Over at Dreamcatcher.com, George Atherton provided the Internet a service by saving a cataloging the Tibetan Book of the Dead from Thomas Coville’s defunct personal site. The illustrated work itself attempts to paint a (digital) picture of the psycho-spiritual levels of the Tibetan afterlife, the Bardo Thodol.
The final level of the Tibetan Bardo Thodol, as envisioned by Thomas Coville.
Coincidentally, this work was highlighted in a brief posting by Rev. Danny Fisher back in 2008 entitled “Holy Bardo, Batman” — that same year, the very same superhero enacted a death sequence as part of Grant Morrison’s Batman R.I.P. storyline where he entered a comatose trance enabled from his secret Tibetan training. (Chronicled by Prof. Jeffrey J. Kripal in his book Mutants and Mystics.)
Rep. Louie Gohmert
In July of 2012, the Huffington Post reported that Representative Louie Gohmert (R-TX) responded to the Aurora movie theater shootings by stating that “the shootings […] were a result of ‘ongoing attacks on Judeo-Christian beliefs.'” These comments from The Heritage Foundation’s “Istook Live!” radio show have some ugly implications to them: not only do Batman movies attract primarily Judeo-Christian audiences (hmm, ok…) but that the victims of the shooting were paying the price for attacks on specifically this theology. Link this to the relatively Orientalist nature of the first and third films’ villains (i.e. Ra’s al Ghul), and there’s a growing strain (see previous “By Rao!” posts) of either Islamophobic or non-ecumenical taint artificially attaching itself to Batman’s mythos.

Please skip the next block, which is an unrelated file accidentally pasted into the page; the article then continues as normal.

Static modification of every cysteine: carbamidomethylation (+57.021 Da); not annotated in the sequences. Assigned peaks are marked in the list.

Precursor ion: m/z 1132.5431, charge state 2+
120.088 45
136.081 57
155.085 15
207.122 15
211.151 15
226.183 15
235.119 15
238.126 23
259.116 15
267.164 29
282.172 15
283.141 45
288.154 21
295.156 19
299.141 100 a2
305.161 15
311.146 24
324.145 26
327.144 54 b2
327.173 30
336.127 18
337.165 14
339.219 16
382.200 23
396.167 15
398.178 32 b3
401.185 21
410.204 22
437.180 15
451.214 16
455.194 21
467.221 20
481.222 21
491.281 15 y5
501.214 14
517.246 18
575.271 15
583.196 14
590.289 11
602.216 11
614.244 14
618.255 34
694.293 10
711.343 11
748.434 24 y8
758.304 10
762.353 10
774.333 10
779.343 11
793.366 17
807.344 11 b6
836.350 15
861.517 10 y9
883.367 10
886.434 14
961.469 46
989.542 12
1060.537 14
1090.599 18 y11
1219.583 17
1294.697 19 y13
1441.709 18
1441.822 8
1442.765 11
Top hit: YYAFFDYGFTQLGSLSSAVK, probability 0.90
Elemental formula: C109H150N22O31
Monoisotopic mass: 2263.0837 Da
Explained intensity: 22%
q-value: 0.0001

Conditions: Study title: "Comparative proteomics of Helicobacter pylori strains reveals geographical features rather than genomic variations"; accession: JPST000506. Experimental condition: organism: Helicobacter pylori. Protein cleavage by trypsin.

Rao wants to know: Is Batman becoming associated with a particular faith?